Peter Hibberd, M.D., is a doctor whose advice is based on more than 28 years of hospital outpatient and inpatient experience. He is an experienced emergency medicine physician, surgeon, and consultant. Dr. Hibberd is certified by the American Board of Emergency Medicine. He is also a fellow and active member of the American Academy of Family Physicians, an active member of the American College of Emergency Physicians, and a member and fellow of the American Academy of Emergency Medicine. Dr. Hibberd has earned numerous national and international professional certifications, memberships, and awards.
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Why Can't I Quit Smoking?

Wednesday, 23 Jun 2010 11:44 AM


Question: I quit smoking 17 years ago because I had a heart attack and the cardiologist told me that if I did not quit smoking I would have another one. I was 49, and I quit a three-pack-a-day smoking habit that I had for 35 years. I chewed 35 to 40 pieces of nicotine gum for six or seven months and then about 20 pieces for about five or six months. My doctor would not renew my prescription so I got the gum from others at work. I was down to about 10 pieces a day when I ran out of options and had to give up the gum. I still want to smoke but I know I can’t—I had a quadruple bypass 11 years ago. I drink wine and gamble when the urge gets really bad. Why do I still want to smoke?

Dr. Hibberd's Answer:
You illustrate very well how addicting nicotine can be. PET scans of brains have confirmed the same areas that light up with the intake of cocaine in a cocaine addict light up in the cigarette smoker. When you see these images, it makes a believer of anyone who has any doubt about the addiction potential of nicotine.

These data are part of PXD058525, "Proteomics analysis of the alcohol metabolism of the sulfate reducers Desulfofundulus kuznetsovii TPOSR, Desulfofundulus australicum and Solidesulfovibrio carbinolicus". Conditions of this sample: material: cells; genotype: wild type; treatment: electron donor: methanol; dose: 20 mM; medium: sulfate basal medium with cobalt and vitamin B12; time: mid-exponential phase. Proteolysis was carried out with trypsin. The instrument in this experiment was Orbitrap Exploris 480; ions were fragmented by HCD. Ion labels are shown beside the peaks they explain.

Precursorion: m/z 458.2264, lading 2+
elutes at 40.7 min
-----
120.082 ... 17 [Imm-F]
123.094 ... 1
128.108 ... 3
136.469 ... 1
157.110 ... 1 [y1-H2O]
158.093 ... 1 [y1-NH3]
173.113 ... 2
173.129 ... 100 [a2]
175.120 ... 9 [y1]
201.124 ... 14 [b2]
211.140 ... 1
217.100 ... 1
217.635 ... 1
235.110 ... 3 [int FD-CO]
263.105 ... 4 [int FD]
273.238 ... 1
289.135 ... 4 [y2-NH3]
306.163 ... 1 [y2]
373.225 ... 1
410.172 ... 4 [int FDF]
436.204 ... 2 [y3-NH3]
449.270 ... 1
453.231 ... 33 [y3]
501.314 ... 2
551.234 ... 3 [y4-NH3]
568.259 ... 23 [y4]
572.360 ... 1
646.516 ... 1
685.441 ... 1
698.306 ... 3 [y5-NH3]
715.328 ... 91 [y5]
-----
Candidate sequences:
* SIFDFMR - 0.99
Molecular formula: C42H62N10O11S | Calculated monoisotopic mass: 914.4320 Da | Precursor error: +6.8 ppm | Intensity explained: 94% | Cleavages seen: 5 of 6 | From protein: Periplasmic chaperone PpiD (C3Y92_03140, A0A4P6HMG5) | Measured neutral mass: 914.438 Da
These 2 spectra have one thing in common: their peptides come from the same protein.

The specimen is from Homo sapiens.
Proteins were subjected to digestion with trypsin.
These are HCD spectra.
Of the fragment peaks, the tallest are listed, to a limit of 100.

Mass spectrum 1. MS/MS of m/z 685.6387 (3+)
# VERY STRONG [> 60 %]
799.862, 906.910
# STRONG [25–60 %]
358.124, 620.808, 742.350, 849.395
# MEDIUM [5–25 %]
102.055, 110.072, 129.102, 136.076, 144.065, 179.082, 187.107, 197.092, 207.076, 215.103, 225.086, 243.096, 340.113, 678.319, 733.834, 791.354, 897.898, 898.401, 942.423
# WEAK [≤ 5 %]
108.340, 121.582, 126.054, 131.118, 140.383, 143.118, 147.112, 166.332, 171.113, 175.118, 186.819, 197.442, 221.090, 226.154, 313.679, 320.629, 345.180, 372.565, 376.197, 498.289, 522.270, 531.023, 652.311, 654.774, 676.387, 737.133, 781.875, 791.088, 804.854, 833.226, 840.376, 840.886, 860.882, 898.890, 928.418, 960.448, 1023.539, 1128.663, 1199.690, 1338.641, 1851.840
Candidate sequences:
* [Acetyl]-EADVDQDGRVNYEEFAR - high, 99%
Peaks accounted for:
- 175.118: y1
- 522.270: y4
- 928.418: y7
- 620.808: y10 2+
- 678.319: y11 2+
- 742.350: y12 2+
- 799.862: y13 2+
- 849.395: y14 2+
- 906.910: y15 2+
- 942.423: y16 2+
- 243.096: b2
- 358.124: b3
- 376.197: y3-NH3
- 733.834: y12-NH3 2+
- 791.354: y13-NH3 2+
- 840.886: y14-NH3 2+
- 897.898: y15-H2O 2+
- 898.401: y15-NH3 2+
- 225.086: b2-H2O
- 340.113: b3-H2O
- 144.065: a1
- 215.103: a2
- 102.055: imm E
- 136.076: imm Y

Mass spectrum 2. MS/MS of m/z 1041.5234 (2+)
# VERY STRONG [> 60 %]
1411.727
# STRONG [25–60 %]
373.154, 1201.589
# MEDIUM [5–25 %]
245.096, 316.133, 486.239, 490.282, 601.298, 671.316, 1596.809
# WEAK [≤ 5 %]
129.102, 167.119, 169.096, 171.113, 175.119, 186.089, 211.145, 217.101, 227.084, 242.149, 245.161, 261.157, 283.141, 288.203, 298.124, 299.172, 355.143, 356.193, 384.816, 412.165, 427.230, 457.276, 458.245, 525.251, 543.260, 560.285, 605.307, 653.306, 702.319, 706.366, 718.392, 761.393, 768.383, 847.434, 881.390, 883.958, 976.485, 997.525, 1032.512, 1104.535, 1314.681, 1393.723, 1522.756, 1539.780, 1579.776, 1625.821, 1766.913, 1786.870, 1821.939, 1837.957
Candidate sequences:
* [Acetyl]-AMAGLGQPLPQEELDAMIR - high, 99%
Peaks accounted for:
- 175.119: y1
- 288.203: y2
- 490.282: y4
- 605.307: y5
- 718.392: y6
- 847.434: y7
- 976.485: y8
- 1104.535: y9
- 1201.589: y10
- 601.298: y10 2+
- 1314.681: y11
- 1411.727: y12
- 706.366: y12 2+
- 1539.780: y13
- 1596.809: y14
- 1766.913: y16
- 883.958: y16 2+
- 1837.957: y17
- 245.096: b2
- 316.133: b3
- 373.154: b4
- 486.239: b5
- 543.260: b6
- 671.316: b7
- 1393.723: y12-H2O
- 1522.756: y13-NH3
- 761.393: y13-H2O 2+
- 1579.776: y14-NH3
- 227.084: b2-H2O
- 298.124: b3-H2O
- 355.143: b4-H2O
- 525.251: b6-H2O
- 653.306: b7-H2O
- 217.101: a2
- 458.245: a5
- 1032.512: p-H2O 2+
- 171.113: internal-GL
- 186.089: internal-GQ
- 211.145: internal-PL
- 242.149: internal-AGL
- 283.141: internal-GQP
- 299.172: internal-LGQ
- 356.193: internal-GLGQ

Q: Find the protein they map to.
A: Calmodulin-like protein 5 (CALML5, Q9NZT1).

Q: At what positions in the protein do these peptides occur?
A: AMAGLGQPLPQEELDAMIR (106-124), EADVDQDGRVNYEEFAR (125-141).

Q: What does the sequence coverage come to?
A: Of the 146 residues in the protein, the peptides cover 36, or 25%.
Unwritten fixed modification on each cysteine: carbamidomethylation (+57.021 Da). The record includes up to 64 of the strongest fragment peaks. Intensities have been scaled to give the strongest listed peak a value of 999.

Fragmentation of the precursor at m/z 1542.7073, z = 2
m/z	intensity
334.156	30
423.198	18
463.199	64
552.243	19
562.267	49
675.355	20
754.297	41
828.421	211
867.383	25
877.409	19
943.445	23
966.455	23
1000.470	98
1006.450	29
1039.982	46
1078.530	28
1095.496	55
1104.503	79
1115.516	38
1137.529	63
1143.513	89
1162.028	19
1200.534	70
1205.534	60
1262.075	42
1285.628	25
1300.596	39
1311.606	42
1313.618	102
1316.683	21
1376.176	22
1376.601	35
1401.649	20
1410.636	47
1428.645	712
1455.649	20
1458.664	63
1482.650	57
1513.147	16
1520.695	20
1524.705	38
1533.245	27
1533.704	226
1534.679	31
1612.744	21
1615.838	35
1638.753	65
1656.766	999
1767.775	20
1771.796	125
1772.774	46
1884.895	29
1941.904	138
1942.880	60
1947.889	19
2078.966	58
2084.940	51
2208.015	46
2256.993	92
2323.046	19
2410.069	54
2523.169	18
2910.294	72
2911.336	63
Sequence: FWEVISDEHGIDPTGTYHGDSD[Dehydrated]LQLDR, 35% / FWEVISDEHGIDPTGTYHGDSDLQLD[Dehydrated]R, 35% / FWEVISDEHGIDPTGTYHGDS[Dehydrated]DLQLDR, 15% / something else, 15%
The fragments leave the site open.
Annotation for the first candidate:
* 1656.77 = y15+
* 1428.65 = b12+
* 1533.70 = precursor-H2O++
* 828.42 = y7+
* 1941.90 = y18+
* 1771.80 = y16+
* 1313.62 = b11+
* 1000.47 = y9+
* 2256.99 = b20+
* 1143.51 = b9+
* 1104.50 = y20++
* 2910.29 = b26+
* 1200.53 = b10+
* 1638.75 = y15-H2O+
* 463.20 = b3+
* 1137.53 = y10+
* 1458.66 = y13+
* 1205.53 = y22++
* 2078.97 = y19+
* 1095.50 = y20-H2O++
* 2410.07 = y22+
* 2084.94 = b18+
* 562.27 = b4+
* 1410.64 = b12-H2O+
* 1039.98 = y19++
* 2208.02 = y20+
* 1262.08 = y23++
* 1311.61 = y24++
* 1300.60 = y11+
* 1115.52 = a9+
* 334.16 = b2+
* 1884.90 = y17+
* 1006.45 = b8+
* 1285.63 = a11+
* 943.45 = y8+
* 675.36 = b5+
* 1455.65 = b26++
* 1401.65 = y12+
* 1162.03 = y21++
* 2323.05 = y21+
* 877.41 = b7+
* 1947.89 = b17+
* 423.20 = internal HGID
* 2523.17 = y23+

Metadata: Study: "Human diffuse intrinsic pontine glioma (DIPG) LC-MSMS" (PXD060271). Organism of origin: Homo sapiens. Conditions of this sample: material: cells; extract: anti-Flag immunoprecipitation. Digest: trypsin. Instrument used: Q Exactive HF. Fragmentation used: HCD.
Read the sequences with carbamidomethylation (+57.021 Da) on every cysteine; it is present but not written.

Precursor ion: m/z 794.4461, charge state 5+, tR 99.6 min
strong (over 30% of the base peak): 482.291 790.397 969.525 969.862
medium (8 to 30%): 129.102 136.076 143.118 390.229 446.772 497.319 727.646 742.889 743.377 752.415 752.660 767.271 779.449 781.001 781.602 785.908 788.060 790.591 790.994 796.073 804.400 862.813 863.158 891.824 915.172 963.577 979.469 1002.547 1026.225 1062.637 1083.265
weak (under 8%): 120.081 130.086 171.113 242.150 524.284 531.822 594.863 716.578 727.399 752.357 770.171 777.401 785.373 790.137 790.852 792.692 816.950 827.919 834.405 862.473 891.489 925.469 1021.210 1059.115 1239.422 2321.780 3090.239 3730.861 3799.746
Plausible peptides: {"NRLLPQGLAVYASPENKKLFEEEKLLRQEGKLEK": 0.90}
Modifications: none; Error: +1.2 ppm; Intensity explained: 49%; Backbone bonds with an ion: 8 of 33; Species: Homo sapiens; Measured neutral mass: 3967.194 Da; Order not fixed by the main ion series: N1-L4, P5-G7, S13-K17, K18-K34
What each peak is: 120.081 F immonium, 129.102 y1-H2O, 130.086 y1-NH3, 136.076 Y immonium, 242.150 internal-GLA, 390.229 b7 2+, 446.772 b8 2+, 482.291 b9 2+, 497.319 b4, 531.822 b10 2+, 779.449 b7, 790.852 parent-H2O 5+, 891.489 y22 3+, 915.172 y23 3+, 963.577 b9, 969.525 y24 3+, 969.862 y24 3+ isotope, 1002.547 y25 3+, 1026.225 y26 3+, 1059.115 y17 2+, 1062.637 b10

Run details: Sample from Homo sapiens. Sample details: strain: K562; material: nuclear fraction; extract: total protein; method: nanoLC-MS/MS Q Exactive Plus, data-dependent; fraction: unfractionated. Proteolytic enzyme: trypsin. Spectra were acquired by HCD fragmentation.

This of course explains your continual urges, and you do recognize that you are an addiction-prone individual. You would be well advised to seek professional counseling and avoid indiscriminate nicotine supplementation. Nicotine is a drug, and is harmful to cardiac patients and patients with vascular disease.
The nicotine gum is intended to help ease you off the high doses the cigarettes were providing, not intended to become a long-term replacement drug. Seek out a qualified addiction specialist with the help of your primary care doctor, and consider a referral to a psychiatrist qualified in cognitive behavioral therapy (CBT).
Some patients do well with hypnosis, so this may also be considered as an option for you. Thanks for your note. You may help save someone else's life by your portrayal of your addiction, and possibly dissuade another reader from ever starting to smoke cigarettes. This habit can be deadly and very disabling!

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